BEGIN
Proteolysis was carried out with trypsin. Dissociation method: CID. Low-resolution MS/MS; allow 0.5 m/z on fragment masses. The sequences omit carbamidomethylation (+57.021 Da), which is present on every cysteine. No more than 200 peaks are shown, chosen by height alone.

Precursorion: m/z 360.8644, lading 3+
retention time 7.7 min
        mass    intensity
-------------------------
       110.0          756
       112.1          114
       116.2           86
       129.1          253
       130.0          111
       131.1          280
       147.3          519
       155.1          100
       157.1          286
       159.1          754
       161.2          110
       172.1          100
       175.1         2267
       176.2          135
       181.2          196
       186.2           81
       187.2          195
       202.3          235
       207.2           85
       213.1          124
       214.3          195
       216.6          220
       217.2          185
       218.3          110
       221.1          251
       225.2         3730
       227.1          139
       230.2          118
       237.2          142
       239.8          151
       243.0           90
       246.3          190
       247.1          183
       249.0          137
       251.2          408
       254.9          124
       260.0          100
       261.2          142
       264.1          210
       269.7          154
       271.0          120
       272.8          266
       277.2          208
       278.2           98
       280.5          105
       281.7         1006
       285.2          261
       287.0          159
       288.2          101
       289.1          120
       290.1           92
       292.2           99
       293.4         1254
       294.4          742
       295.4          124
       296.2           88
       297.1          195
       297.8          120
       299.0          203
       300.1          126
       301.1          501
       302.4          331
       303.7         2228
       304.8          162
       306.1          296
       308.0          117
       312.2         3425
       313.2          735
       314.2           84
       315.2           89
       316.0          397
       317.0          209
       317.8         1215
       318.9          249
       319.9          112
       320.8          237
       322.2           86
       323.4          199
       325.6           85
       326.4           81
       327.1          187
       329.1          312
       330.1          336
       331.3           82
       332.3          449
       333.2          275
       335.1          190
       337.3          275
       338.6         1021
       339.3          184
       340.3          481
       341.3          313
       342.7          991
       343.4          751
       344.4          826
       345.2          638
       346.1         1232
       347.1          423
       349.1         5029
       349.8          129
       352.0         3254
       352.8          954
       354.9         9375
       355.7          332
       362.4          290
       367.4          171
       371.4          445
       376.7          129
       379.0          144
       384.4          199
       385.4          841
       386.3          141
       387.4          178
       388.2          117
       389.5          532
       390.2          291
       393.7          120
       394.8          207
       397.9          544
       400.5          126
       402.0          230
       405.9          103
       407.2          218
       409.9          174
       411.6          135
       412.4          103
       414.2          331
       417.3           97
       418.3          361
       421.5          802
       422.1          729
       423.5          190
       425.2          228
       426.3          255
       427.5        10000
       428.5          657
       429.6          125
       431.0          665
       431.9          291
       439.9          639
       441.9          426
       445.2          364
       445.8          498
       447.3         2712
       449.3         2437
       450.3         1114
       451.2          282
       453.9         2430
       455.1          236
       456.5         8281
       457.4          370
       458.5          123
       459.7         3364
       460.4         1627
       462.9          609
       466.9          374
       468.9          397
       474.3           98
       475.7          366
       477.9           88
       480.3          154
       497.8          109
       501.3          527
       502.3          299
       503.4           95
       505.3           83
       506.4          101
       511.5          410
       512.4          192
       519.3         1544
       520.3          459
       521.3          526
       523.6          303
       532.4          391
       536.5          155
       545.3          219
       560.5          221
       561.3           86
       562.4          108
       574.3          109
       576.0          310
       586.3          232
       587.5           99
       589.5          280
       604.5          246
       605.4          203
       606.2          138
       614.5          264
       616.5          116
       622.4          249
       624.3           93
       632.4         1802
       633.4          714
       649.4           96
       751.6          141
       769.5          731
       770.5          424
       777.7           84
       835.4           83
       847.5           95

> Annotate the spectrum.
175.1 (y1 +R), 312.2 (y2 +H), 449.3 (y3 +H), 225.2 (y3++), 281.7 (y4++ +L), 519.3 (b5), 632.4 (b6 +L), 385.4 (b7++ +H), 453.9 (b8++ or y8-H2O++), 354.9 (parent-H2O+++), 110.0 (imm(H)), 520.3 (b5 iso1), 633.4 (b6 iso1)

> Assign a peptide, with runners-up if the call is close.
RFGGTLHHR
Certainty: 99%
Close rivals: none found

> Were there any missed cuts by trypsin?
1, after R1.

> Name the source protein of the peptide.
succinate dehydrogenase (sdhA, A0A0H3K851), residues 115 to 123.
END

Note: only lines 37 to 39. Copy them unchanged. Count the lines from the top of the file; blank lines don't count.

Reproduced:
       246.3          190
       247.1          183
       249.0          137